Following Finland's lead, the UK government have recently announced plans to build a similar geological disposal facility (GDF), thus reinforcing Into Eternity and ONKALO's relevance for us in 2014, as well as innumerable other subsequent generations.

Wednesday, 30 July 2014

Goodbye July & My Holiday Buys

A few mementos I picked up on my holiday. I think the photos are pretty self-explanatory - bag, bracelet, perfume - but I do want to write a quick note about the latter. The name Calyx is derived from a Greek word for "seed pod", which is a nice coincidence given the destination of my holiday. It was initially released by Prescriptives in the 1980s and quickly became a cult fragrance. Although I have no experience of the original, this version from Clinique is a sparklingly bright, fruity floral fragrance. It has received some good reviews, notably from one of my favourite beauty writers, Sunday Times columnist and author India Knight. I would recommend trying before you buy as it suits me, but smelt completely different (and unfortunately, not so nice) on an initially interested passerby in duty free. Don't be put off by the initial blast of citrus, wait for it to mellow and the refreshingly unique floral notes to develop, then I'm sure you'll find that this one's a keeper.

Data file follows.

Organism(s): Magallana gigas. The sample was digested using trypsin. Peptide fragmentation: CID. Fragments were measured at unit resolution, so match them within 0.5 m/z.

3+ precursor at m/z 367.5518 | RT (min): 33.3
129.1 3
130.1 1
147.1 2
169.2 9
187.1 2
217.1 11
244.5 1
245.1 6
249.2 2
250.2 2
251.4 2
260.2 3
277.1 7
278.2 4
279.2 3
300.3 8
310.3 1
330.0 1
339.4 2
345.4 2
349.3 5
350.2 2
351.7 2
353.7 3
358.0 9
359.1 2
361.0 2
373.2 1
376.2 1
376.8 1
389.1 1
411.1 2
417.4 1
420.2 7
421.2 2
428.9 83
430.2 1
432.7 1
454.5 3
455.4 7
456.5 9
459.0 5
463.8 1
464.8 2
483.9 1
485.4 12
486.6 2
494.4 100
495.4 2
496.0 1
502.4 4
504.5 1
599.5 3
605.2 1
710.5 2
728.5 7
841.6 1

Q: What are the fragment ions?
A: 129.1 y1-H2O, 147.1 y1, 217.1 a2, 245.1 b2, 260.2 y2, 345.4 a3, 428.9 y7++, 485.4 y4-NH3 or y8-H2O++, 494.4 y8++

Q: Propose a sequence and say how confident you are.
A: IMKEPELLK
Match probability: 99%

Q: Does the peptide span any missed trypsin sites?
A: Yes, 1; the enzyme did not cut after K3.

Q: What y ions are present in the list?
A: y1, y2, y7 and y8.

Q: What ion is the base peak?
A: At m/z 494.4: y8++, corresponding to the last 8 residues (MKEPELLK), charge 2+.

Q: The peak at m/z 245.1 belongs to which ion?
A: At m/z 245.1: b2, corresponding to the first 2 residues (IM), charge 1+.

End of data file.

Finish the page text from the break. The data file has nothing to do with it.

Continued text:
Tuesday, 29 July 2014

Kalimera from Kefalonia

To whet your appetite, I covered what I enjoyed seeing and doing on my recent travels in Kefalonia. Now, I am going to run through some of the mouth watering, insanely satisfying food I would typically work through:

  • Breakfast - Natural greek yoghurt with honey and fresh fruit, pancakes or exceptional freshly baked bread, croissants and brioche from one of the local bakeries in Fiscardo. 
  • Lunch Any sort of seafood, but probably either a whole fish, grilled squid, or greek salad with a spinach and feta pie.
  • Dinner - To start, I'd opt for aubergine balls, bread with tzatziki or taramasolata and saganaki. Arguably my favourite Greek speciality, saganaki is essentially deep fried salty cheese (kefalotyri), and it is wickedly delicious. For mains, you can't go wrong with moussaka, Kefalonian meat pie, souvlaki or unbelievably tender lamb kleftiko. One of the joys of eating in the tavernas  and restaurants is that you are often offered a complementary dessert and liquor with your bill, which makes paying that bit sweeter. These treats normally take the form of panacotta, sticky baklava, watermelon or homemade limoncello. However, if you see it on the menu do order loukoumades, mini deep fried dough balls which are drizzled in honey and sprinkled with cinnamon, you won't be disappointed.

"Kalimera" - Good day / morning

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Sunday, 27 July 2014

Kalispera from Kefalonia